Secondary Pulmonary Alveolar Proteinosis: A Confusing and Potentially Serious Complication of Hematologic Malignancy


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Abstract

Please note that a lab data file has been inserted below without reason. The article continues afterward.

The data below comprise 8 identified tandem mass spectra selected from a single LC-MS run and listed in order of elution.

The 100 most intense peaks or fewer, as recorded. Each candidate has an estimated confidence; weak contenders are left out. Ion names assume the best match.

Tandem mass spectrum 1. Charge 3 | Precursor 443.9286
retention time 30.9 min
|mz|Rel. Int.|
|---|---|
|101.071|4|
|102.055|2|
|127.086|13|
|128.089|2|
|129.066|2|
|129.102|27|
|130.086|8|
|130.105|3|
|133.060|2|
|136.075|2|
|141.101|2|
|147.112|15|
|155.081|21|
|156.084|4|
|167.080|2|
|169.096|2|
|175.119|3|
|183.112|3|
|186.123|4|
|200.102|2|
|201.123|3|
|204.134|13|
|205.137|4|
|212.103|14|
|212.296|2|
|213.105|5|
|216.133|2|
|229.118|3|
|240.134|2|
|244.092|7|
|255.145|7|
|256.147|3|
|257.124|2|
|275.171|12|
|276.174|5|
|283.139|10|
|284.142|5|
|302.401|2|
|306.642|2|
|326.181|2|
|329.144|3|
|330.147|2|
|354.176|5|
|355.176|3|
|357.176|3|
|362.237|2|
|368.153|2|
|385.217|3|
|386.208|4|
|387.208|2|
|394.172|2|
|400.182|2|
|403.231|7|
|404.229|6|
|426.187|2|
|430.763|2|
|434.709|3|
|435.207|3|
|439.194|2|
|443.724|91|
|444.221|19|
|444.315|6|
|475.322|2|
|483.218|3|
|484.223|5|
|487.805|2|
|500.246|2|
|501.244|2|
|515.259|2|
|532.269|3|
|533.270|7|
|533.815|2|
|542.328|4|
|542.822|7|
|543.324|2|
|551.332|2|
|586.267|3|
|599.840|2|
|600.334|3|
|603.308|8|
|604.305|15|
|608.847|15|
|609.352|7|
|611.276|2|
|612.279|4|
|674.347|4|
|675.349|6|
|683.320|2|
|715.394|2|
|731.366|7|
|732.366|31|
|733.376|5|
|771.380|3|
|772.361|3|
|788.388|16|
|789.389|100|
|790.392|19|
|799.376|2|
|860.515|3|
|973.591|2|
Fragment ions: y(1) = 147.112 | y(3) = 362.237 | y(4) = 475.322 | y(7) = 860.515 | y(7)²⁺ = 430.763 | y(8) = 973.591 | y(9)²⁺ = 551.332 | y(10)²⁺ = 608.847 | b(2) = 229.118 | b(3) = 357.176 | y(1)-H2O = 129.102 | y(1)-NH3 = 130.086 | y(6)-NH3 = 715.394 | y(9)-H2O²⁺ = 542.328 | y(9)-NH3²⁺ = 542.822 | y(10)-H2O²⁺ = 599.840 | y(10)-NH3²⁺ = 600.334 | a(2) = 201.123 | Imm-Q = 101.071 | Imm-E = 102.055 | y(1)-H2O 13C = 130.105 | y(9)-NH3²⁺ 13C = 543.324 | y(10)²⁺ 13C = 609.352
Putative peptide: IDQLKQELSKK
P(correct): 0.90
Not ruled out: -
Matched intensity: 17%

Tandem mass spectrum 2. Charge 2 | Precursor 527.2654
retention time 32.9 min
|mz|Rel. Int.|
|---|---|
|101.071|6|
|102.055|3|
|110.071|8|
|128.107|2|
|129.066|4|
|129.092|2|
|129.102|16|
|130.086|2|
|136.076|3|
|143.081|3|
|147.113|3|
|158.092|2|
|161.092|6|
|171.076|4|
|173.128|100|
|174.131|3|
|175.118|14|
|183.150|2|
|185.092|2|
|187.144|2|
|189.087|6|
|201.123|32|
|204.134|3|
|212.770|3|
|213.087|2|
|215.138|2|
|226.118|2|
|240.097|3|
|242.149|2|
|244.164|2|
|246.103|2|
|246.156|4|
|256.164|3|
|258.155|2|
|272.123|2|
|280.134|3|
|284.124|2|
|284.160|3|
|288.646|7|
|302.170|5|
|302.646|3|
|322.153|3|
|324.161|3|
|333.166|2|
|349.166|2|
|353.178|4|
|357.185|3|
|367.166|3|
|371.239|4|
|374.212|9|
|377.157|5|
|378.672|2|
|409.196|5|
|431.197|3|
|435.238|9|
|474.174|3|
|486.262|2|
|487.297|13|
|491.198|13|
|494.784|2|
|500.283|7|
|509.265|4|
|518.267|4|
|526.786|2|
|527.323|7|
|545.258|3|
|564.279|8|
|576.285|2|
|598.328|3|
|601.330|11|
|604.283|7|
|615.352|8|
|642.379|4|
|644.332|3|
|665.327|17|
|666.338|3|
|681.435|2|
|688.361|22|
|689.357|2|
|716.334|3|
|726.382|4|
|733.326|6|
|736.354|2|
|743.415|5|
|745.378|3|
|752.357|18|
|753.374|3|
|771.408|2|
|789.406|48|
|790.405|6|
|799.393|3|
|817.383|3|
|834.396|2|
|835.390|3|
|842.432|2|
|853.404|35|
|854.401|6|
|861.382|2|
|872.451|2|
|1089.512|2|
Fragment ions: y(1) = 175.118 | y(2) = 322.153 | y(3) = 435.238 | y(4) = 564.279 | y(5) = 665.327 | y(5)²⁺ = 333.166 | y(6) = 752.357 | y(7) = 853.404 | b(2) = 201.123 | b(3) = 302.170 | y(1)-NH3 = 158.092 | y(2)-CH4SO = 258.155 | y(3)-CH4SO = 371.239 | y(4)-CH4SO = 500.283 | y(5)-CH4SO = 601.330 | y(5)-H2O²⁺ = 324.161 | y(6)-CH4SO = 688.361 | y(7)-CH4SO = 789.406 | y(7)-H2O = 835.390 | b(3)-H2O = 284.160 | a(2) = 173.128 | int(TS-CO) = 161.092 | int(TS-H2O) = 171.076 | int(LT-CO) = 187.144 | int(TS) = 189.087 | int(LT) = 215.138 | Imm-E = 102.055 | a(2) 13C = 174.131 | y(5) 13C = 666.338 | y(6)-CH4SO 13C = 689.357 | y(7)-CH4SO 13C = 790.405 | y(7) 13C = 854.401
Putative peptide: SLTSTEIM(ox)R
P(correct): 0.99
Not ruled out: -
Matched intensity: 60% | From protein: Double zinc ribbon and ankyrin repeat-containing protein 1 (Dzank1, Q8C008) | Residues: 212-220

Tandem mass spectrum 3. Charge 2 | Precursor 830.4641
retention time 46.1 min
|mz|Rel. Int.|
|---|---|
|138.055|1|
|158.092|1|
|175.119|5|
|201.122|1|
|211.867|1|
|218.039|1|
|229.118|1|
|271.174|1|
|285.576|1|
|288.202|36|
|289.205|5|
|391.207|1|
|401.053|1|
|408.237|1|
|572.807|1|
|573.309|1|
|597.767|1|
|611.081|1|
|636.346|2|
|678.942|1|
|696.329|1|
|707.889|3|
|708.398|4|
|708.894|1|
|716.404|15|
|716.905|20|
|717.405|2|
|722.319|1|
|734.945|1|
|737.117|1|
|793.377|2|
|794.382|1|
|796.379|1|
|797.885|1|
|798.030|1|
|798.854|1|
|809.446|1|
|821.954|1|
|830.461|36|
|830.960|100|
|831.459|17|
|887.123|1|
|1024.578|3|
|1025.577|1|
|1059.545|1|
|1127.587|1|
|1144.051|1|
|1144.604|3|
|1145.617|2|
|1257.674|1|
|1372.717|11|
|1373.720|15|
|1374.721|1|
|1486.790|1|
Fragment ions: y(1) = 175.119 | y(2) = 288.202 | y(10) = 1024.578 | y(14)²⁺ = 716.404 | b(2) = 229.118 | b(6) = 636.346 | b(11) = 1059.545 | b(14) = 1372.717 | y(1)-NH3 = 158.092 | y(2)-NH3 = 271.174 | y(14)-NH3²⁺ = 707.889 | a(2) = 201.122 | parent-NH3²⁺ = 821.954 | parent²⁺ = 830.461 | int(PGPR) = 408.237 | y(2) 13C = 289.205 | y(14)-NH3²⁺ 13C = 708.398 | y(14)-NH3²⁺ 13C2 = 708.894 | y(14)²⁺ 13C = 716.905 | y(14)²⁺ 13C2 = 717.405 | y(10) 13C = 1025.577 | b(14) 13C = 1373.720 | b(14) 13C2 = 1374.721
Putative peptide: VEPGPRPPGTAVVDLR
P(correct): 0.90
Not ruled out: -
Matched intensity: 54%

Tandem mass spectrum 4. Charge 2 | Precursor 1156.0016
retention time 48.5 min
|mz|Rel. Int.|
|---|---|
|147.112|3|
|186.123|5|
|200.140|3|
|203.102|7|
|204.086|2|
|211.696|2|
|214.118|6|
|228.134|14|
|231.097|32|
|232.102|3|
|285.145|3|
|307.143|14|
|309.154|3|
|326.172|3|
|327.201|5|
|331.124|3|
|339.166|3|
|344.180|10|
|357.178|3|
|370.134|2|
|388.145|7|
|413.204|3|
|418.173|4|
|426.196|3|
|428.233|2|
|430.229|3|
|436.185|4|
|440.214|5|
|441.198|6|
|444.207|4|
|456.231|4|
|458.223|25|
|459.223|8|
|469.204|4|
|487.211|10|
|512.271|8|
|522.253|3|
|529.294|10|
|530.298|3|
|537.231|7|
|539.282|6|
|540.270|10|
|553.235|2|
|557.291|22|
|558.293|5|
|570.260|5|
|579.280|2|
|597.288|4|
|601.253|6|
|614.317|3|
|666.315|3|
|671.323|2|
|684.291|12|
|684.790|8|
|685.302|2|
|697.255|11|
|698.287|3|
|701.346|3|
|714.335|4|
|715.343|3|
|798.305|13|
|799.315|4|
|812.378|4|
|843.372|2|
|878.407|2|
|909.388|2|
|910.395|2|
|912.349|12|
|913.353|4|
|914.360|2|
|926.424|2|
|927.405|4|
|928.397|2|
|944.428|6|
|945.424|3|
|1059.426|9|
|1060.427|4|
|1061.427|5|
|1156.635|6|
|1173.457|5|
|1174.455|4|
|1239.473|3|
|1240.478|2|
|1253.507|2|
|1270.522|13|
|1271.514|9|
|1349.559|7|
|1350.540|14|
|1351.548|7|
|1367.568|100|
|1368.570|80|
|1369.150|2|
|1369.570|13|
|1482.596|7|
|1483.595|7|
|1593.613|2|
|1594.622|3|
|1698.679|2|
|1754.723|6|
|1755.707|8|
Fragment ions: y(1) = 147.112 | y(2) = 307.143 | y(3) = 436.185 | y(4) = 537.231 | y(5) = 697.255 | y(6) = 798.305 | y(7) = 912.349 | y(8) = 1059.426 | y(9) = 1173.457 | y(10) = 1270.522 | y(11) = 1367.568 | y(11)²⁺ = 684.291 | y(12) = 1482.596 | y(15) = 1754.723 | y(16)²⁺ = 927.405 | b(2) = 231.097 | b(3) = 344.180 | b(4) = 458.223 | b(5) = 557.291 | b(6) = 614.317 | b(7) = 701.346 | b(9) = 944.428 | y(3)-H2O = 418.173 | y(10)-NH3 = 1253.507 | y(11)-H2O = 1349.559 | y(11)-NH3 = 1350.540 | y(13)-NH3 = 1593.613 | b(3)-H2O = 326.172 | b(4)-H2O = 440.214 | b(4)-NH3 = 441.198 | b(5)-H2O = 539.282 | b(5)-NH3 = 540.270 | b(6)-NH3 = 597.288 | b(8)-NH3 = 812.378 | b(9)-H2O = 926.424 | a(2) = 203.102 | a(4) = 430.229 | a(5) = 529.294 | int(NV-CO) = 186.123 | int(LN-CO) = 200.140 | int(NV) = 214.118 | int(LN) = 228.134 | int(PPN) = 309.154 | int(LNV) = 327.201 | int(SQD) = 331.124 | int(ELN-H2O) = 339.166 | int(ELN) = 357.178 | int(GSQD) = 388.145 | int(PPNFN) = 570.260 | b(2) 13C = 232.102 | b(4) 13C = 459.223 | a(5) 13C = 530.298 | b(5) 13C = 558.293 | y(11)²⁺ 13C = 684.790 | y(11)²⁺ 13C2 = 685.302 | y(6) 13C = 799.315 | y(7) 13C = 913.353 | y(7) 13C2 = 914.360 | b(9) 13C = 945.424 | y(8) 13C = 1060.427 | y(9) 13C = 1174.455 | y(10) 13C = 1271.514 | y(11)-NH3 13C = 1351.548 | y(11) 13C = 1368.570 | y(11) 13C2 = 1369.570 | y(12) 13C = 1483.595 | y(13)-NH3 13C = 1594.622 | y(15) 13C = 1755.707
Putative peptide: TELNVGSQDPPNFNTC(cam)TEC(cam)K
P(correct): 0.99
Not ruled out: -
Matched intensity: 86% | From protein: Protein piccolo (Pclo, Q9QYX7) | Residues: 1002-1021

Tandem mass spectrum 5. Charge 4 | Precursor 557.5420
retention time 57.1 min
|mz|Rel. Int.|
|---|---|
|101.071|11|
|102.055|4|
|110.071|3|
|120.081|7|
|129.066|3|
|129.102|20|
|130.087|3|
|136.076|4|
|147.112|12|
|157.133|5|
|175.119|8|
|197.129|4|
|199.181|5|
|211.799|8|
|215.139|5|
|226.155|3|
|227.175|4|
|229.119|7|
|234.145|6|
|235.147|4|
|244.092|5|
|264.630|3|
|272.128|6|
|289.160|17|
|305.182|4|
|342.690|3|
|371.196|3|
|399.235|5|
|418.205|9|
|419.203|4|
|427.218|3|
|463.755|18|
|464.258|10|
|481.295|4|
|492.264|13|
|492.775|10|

ObjectiveWe analyzed the computed tomography and clinical findings of pulmonary alveolar proteinosis secondary to hematologic malignancy.Materials and MethodsSeven patients with hematologic malignancy and pathologically proven secondary pulmonary alveolar proteinosis were identified from 2000 to 2007. Six had chest computed tomography scans, which were analyzed retrospectively; medical records were also reviewed.ResultsPatient age ranged from 30 to 54 years. Four had chronic myelogenous leukemia, 1 had myelodysplastic syndrome, and 1 had cutaneous T-cell lymphoma. As in idiopathic pulmonary alveolar proteinosis, geographic ground-glass opacities with or without septal thickening were most common (5/6). No axial or zonal predominance was present. Two patients died from respiratory failure.ConclusionsIt is important to consider secondary pulmonary alveolar proteinosis as a cause of geographic ground-glass opacities and septal thickening in a patient with hematologic malignancy. Whereas idiopathic pulmonary alveolar proteinosis has a low mortality rate, the death of 2 of our 6 patients implies that secondary pulmonary alveolar proteinosis may have a worse prognosis. Our case of secondary pulmonary alveolar proteinosis associated with cutaneous T-cell lymphoma is the first described in the literature.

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